Under Appreciated - The Broadway Musical That Is Taken for Granted
There are musicals that are so wonderfully constructed, and that have been done so often, that we take for granted their fine craftsmanship and vibrant musicality. These stalwarts of days gone by, produced by every high school, usually once every generation or so, are often dismissed. It's easy to poo-poo these titles because they have become staples of the stage. They serve their function by introducing young audiences to musical theatre. It is easy to forget that these musicals were once brand new, innovative, sometimes cutting edge, and big audience pleasers. I am talking about the Guys & Dolls, The Music Mans, and the South Pacifics of our Broadway musical heritage. Even among these titles, there is one musical that is seldom given its due for just how musically inspired and carefully constructed it is: Bye, Bye, Birdie.
I know that many of you just rolled your eyes after reading that, but I assert that Bye, Bye, Birdie is one of the most perfectly assembled musical comedies Broadway has ever seen. It is due to its tight plot, zany characters, tendency toward situation comedy, and the pure joy of its music that it continues to be one of the most produced musicals in high schools. Yes, the musical is attractive to drama teachers due to its easy-to-fudge 1960s period costumes, its simple-to-suggest locales, and its generally kid-friendly premise. What we tend to forget is, Bye, Bye, Birdie, when it first opened in 1960, was not only cutting edge and timely, but it was also prescient in its foreshadowing of the influence rock & roll and television would have on the decade to come. This may seem trivial to us now, but in 1960, a generation gap of epic proportions was beginning to develop that separated the post-World War II suburbanites from their more socially-conscious offspring. This generation gap became a launching pad for the hippie movement, the women's movement, the civil rights movement, and the anti-war movement that would find generational and socioeconomic ideologies juxtaposed in conflict and misunderstanding. Exacerbated (or perhaps underscored) by evolving trends in entertainment and fashion, the younger generation had very little in common with their parents. Bye, Bye, Birdie was one of the few musicals to really explore simultaneously where America had been and where it was going.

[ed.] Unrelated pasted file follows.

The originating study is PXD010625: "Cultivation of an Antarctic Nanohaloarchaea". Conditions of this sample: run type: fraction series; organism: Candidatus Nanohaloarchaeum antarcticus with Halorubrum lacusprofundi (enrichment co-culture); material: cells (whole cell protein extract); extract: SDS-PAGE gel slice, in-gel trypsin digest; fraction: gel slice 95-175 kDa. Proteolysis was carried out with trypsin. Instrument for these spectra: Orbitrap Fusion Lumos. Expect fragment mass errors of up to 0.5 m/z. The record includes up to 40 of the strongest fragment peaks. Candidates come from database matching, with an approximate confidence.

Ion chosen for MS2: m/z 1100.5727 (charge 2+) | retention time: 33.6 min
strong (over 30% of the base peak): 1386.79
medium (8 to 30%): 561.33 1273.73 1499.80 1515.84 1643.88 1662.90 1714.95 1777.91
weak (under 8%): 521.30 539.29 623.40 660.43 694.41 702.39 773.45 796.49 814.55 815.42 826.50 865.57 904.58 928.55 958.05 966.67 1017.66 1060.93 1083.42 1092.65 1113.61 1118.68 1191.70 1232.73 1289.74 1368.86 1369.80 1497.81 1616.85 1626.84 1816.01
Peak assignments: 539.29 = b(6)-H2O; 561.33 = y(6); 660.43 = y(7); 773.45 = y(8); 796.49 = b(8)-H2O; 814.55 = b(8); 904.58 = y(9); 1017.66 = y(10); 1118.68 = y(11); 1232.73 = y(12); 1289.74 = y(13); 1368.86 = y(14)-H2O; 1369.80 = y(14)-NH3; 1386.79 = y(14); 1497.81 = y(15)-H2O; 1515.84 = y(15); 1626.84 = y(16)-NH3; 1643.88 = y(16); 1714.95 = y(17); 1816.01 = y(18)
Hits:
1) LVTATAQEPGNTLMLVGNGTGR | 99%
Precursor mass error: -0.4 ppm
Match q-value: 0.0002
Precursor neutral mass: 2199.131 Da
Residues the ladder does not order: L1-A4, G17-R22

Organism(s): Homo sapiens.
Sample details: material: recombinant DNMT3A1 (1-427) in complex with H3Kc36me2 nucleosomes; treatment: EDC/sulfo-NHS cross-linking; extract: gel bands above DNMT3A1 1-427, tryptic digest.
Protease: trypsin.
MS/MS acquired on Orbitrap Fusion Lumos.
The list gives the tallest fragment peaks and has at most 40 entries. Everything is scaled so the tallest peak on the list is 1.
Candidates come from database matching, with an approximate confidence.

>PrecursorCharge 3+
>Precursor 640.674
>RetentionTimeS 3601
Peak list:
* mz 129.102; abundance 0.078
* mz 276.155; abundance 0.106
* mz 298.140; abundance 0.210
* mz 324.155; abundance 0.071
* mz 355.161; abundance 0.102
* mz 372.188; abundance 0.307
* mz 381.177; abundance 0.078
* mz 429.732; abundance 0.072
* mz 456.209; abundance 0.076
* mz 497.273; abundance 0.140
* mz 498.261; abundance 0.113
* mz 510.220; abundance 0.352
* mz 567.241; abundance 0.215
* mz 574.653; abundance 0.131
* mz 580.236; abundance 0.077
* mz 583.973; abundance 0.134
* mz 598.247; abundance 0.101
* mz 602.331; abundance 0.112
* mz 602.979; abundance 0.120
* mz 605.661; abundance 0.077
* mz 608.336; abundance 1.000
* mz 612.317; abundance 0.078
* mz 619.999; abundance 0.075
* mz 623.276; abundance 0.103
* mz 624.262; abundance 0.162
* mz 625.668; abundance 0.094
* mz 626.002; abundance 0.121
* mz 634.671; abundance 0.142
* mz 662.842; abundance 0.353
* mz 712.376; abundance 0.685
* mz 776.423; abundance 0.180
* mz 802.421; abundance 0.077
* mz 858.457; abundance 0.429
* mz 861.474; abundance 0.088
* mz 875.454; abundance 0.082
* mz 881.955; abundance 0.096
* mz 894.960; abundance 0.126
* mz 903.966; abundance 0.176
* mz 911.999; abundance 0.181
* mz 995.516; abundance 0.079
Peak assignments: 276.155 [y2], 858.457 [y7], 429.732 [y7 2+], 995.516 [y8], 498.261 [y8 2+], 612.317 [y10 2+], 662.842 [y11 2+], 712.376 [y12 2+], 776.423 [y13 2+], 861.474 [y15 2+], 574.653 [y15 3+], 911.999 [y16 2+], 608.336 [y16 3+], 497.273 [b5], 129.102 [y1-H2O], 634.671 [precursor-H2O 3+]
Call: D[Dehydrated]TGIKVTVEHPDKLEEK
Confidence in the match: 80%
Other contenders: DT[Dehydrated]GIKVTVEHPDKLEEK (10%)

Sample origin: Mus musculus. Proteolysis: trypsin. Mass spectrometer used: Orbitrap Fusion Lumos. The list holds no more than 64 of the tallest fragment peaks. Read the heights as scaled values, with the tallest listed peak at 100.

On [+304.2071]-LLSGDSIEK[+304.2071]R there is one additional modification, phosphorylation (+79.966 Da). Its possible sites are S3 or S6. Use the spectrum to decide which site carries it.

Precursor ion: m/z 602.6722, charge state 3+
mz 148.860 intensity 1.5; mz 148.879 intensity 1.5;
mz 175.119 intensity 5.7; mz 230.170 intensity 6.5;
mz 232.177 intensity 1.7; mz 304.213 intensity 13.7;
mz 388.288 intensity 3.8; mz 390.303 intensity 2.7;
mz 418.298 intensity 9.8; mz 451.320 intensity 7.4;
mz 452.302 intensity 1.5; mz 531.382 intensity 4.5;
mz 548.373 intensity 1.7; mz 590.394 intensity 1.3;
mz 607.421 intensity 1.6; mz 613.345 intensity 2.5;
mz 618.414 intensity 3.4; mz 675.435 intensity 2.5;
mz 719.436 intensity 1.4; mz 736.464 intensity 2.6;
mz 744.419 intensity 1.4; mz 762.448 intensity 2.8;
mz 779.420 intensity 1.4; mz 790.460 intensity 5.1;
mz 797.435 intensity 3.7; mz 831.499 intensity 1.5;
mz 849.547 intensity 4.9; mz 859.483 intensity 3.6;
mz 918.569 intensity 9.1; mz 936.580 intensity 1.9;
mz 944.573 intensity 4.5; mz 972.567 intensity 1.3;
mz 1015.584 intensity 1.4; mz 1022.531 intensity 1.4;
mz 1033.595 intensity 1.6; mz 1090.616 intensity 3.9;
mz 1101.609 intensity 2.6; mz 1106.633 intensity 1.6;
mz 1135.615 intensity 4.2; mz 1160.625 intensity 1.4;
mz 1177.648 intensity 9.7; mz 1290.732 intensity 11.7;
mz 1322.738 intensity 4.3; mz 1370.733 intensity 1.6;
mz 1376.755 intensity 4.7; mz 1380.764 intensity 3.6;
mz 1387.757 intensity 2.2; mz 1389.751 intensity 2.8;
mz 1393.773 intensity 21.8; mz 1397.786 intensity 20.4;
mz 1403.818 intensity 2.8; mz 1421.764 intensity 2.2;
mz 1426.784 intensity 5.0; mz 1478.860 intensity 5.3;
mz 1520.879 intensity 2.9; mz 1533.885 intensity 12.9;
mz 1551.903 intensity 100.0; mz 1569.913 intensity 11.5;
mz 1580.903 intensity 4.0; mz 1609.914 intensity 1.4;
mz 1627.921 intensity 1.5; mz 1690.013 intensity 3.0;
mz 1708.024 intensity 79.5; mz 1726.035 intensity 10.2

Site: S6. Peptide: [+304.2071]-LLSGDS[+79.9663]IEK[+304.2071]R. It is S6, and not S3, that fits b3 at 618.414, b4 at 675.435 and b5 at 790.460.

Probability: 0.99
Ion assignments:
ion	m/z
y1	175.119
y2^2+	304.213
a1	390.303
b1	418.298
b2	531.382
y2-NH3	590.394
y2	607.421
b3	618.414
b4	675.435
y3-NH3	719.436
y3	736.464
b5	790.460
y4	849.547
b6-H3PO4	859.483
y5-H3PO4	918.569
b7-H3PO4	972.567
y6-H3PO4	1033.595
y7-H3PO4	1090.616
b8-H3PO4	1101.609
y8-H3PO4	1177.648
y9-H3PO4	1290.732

In 1960, rock & roll was really starting to take off. Though the score of Bye, Bye, Birdie is predominantly composed in the traditional sense, the influence of rock & roll is clearly there. Three of the songs ("Honestly Sincere", "One Last Kiss", and "Lot of Livin' to Do") are blatant satires of the Elvis Presley style, which makes sense since Bye, Bye, Birdie's plot is inspired by Presley's draft into the Army. In it's introduction to, and incorporation of, rock & roll into its score, the musical paves the way (or perhaps opens doors) for musicals like Hair that would embrace rock & roll as the language for telling entire musical stories. The rest of Birdie's score, however, should not be dismissed as hackneyed or mundane. There is a complexity to composer Charles Strouse's music, not to mention Lee Adams's sly lyrics. "An English Teacher" is one of the most informative and entertaining, expository opening numbers in Broadway history. We learn a great deal about songwriter Albert Peterson and his ever-suffering secretary and love interest Rosie. The economy with which their situation is set up in this piece is a testament to the skills of this gifted composing team. Every song is perfectly placed, and grows organically out of Michael Stewart's intricately designed plot of complications and over the top situations. The most surprising number is the gentle breath of exquisite subtlety found the Act II gem "Baby, Talk to Me." Set in a bar and sung into a telephone, the number starts as a soft plea for forgiveness from Albert to Rosie for his transgressions. Soon, three drunks and a bartender are joining in with a haunting four-part harmony that illuminates the desperation of the moment.
Where Bye, Bye, Birdie particularly succeeds is in its tightly-crafted book. Michael Stewarts builds on the basic themes of the aforementioned generation gap, rock & roll hysteria, teen idols, and the power of television, managing to devise an original story with unforgettable characters, and a plot (like it or not) that moves, satirizes, and that believably resolves itself by musical comedy terms. Yes, the situations are absurd, but so are those of Hello, Dolly!, Guys & Dolls, and, dare I say, even Carousel. What matters is that the construction supports a situation that spins wildly out of control, and then, with arch humor and a carefully planned situations akin to a comedy of errors , manages to steady the wheel and find story/character resolution. We have been embracing situation comedy for centuries, and Bye, Bye, Birdie demonstrates it in fine form, each moment in the story a falling domino that incites the next deliciously funny complication.
I know that Bye, Bye, Birdie is not everyone's cup of tea, and that the somewhat recent revival of the piece on Broadway (a few years back) did little to instill faith in the piece or help its legacy. There are reasons, however, that this musical continues to be performed and it has little to do with how easy it is to throw together a production of it. There is, at its base, a real understanding of the musical comedy form. It employs these ingredients with panache and cleverness. It is, in fact, so well-constructed that messieurs Strouse, Adams and Stewart make it look too easy to be quality. Perhaps this is why we take it for granted? For simplicity and economy to register so well onstage, a great deal of smarts and talent need to be at the foundation of any piece of effective musical theatre. Bye, Bye, Birdie excels at making it look easy.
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